I would like to thank Special Representative of the Secretary- General Farid Zarif for his briefing, as well as the Ministers for Foreign Affairs of Serbia and Kosovo for their attendance today.
During our meeting last February, my delegation said that it was cautiously optimistic about developments in Kosovo (see S/PV.6713). I have been comforted in that feeling by two developments that have taken place since then.
First of all, thanks to the agreement reached among Serbia, Kosovo and the Organization for Security and Cooperation in Europe (OSCE), Serbian voters in Kosovo holding dual nationality were able to participate peacefully in Serbian legislative and presidential elections on 6 May. I wish to thank the Secretary General of the OSCE, his teams and the Irish presidency of the organization for their efforts.
NATO’s preventive deployment of an additional battalion and the presence of the European Union Rule of Law Mission in Kosovo (EULEX) helped to maintain a safe environment during the election period. But it is especially the restraint observed in statements and actions in Belgrade and Pristina that I wish to welcome. We hope that that attitude will be maintained beyond 20 May, the date of the second round of the Serbian presidential election, which we hope will be just as calm as was the voting on 6 May.
Secondly, Serbia and Kosovo have progressed towards European rapprochement. The granting of candidate status to Serbia and the launching of a feasibility study for a stabilization and association agreement for Kosovo are tangible evidence of the progress that has been made. The first development is the outcome of efforts made by the Serbian authorities, particularly in cooperating with the International Criminal Tribunal for the Former Yugoslavia and the internal reforms that they have conducted. The granting of status is also an incentive to follow through. The second development reflects our determination that Kosovo advance towards the European Union. The two events were made possible by progress in the dialogue between Belgrade and Pristina facilitated by the European Union. We call on the two capitals to work together to implement all of the agreements that they have reached and to resume the dialogue as soon as possible.
The European Union is also strengthening its commitment in Kosovo, with EULEX being reconfigured to take into account progress made in administering Kosovo and to better adapt to the needs of the country.
France is committed to the existence of a Kosovo that is sovereign, stable, viable, peaceful, democratic and multi-ethnic, which requires a long-term solution to the question of the north of the country. The Ahtisaari plan provides a solid basis for establishing broad autonomy for the Serbians in the north, consolidating the rights of minorities all over Kosovo and protecting their religious heritage sites. We support the decision to close the International Civilian Office and hope that that will also be accompanied by a commitment to implement all the provisions of the Ahtisaari plan.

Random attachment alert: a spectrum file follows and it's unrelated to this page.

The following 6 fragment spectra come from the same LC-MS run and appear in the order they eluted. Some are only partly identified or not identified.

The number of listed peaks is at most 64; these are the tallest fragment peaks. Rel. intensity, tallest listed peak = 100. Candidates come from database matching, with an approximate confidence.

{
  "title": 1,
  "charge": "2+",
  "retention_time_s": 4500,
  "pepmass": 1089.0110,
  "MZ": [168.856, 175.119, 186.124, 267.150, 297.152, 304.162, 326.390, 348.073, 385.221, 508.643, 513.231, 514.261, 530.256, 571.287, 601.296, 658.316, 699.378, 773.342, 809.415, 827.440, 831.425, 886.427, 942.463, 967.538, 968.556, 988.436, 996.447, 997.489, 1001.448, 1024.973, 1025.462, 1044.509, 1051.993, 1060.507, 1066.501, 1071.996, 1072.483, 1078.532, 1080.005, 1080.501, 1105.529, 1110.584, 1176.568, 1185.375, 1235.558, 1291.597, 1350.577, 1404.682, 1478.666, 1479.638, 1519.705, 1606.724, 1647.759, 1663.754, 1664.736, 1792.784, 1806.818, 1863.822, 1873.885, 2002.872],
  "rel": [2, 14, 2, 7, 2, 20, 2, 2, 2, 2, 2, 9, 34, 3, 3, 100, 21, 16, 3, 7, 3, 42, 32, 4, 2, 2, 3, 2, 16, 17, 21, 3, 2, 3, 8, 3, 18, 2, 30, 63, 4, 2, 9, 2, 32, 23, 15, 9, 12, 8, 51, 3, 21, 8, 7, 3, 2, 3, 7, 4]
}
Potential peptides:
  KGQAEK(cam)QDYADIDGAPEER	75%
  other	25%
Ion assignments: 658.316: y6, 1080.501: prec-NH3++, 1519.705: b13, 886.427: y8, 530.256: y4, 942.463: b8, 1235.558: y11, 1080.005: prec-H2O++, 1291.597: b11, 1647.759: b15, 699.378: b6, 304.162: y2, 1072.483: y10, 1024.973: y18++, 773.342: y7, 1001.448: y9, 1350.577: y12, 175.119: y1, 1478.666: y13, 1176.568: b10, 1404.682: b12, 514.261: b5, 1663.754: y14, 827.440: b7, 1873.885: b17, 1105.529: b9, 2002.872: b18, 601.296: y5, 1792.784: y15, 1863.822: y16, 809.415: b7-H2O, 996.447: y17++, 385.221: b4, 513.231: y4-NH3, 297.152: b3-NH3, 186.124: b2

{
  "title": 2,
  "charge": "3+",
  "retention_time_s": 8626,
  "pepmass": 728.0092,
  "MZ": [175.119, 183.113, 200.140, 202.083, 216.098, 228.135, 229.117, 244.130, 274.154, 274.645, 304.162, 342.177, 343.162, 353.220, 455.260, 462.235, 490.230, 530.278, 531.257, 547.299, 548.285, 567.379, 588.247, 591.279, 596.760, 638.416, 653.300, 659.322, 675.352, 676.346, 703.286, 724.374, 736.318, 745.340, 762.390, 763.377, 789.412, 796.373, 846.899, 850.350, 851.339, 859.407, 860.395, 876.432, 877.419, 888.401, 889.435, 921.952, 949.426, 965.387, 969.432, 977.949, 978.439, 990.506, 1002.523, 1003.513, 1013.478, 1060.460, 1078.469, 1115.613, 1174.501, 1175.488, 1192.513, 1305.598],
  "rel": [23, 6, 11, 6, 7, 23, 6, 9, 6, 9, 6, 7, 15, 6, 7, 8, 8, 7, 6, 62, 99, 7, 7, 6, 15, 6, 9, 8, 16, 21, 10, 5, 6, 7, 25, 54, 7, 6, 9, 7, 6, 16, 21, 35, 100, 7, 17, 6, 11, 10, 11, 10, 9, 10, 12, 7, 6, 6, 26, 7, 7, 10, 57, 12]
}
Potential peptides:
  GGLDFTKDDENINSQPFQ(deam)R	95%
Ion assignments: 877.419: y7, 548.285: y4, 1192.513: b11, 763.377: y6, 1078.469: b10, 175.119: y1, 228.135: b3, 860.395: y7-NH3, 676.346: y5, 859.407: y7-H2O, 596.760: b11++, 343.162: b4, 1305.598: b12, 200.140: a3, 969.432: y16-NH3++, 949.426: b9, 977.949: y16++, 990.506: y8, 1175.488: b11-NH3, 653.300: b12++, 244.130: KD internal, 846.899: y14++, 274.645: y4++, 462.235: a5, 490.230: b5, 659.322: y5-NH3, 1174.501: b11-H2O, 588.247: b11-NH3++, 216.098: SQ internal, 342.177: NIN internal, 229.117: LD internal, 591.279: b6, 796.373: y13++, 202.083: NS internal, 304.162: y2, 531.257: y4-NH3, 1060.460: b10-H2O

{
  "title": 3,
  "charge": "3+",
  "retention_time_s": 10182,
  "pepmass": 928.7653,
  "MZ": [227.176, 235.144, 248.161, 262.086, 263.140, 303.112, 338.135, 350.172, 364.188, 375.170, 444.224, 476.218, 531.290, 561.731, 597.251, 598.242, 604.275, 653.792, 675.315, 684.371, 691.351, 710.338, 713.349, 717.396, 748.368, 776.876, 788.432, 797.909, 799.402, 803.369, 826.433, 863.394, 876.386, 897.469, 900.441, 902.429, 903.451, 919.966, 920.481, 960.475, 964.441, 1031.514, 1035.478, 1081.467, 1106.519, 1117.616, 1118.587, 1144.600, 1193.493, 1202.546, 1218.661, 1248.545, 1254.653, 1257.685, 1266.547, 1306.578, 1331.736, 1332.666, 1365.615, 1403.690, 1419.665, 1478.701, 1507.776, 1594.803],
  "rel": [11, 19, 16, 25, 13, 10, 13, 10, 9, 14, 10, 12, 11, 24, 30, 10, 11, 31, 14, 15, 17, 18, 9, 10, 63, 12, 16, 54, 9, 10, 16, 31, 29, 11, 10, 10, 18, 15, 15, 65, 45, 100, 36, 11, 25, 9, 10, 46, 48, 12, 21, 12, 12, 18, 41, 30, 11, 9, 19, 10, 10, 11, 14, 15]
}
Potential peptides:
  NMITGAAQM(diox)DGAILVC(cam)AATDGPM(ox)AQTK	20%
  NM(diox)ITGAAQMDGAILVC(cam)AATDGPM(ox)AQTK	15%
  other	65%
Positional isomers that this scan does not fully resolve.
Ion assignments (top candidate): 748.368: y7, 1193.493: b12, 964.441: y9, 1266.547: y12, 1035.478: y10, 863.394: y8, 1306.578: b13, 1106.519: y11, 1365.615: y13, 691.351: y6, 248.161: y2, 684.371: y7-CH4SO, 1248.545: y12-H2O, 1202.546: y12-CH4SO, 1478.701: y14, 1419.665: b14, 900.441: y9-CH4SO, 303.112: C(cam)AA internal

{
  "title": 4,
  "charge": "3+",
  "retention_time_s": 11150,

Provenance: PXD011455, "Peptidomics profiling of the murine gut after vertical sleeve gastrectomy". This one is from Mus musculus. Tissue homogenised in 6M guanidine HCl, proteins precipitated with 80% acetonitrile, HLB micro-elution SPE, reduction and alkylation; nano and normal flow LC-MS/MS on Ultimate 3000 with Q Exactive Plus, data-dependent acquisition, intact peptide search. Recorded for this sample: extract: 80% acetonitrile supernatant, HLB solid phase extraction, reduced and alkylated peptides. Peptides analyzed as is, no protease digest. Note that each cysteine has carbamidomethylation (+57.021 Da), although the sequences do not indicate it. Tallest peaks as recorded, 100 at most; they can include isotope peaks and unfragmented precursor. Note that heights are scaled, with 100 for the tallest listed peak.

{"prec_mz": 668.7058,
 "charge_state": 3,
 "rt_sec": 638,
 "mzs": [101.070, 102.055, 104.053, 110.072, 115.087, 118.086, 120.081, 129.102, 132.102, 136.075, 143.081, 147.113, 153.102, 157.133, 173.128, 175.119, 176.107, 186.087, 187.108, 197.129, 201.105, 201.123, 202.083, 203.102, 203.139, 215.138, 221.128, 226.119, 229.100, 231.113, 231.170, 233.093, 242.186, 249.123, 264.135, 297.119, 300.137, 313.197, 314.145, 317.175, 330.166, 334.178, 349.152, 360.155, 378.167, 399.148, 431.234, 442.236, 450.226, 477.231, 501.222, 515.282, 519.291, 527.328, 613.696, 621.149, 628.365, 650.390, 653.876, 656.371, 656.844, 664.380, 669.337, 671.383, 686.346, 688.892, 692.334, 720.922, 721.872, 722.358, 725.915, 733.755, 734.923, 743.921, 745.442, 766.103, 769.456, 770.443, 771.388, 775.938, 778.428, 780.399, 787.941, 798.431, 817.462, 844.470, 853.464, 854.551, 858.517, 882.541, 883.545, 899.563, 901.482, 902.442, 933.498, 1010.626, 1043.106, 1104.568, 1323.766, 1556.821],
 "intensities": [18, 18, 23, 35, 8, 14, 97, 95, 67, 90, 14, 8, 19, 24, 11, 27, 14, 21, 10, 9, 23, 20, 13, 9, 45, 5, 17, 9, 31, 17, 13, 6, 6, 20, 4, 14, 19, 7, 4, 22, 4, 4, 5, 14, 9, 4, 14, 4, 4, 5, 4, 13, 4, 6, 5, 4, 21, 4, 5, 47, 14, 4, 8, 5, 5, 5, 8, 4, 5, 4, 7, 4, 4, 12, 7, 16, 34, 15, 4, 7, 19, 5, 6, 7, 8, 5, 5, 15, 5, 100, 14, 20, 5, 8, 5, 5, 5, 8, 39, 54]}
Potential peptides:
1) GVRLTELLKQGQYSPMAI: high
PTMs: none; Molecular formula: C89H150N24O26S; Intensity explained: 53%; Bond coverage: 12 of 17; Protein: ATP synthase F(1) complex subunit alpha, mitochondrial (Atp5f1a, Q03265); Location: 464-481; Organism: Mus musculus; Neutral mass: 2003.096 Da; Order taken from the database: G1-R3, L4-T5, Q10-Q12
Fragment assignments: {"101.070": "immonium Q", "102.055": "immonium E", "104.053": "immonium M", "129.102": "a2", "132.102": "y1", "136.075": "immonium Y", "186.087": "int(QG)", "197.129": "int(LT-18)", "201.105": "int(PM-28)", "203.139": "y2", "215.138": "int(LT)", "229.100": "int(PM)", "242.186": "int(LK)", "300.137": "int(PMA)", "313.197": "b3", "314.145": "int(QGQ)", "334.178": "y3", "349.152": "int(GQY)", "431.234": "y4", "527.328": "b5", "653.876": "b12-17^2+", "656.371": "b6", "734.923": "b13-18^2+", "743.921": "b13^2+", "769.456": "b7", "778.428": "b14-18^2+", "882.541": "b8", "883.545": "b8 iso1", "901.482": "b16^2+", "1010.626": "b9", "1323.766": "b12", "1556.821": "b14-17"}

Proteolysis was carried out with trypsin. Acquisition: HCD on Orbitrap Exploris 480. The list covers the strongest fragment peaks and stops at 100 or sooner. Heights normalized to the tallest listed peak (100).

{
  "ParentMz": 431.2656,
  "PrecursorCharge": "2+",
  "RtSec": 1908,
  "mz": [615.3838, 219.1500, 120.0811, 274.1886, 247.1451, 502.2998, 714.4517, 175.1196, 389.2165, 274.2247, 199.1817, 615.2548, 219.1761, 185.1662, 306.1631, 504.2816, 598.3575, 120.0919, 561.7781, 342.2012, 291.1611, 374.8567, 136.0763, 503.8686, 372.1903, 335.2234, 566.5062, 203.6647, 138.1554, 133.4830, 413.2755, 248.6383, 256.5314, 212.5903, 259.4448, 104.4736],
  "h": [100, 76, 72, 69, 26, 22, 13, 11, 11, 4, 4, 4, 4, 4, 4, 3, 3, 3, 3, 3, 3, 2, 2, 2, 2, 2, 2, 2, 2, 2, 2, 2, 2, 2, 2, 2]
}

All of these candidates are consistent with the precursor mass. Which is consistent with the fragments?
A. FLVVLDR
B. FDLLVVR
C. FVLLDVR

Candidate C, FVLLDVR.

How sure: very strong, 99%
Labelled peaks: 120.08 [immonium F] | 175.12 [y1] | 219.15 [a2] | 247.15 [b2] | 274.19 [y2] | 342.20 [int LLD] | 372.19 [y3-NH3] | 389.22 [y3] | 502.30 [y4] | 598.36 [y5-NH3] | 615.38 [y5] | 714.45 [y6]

An international presence must be maintained on the ground as long as the security situation requires it. That is particularly true in the north, where the free movement of EULEX and Kosovo Force (KFOR) personnel must be respected by all parties.
We take seriously the concerns expressed by the Secretary-General about the small number of refugees choosing to return to Kosovo. We call on the Kosovar authorities to shed full light on malfeasance and criminal acts, particularly those against Serbian religious and cultural sites.
The rejection of impunity is also a responsibility of the international community when it comes to the most serious crimes. We have full confidence in the EULEX Special Investigative Task Force and in Prosecutor Williamson to investigate allegations of disappearances and organ trafficking contained in the report of Council of Europe Special Rapporteur, Senator Marty. Considerable financial, technical and human resources have been mobilized to conduct an effective and impartial investigation.
The commitment of the Kosovar authorities and Kosovo’s neighbouring States to fully cooperate with Prosecutor Williamson is an additional guarantee. We welcome in particular the decision taken by the Government of Albania to adopt a law giving EULEX the same powers as those conferred on the International Criminal Tribunal for the Former Yugoslavia, including the possibility of recording testimony outside the presence of an Albanian magistrate or police officer.
The report of the Secretary-General (S/2012/275) contains in its annex information on the work of the Special Investigative Task Force. That effort at communication must continue so that the Security Council will be informed, as it has requested, while respecting investigative secrecy and applicable elementary rules of confidentiality.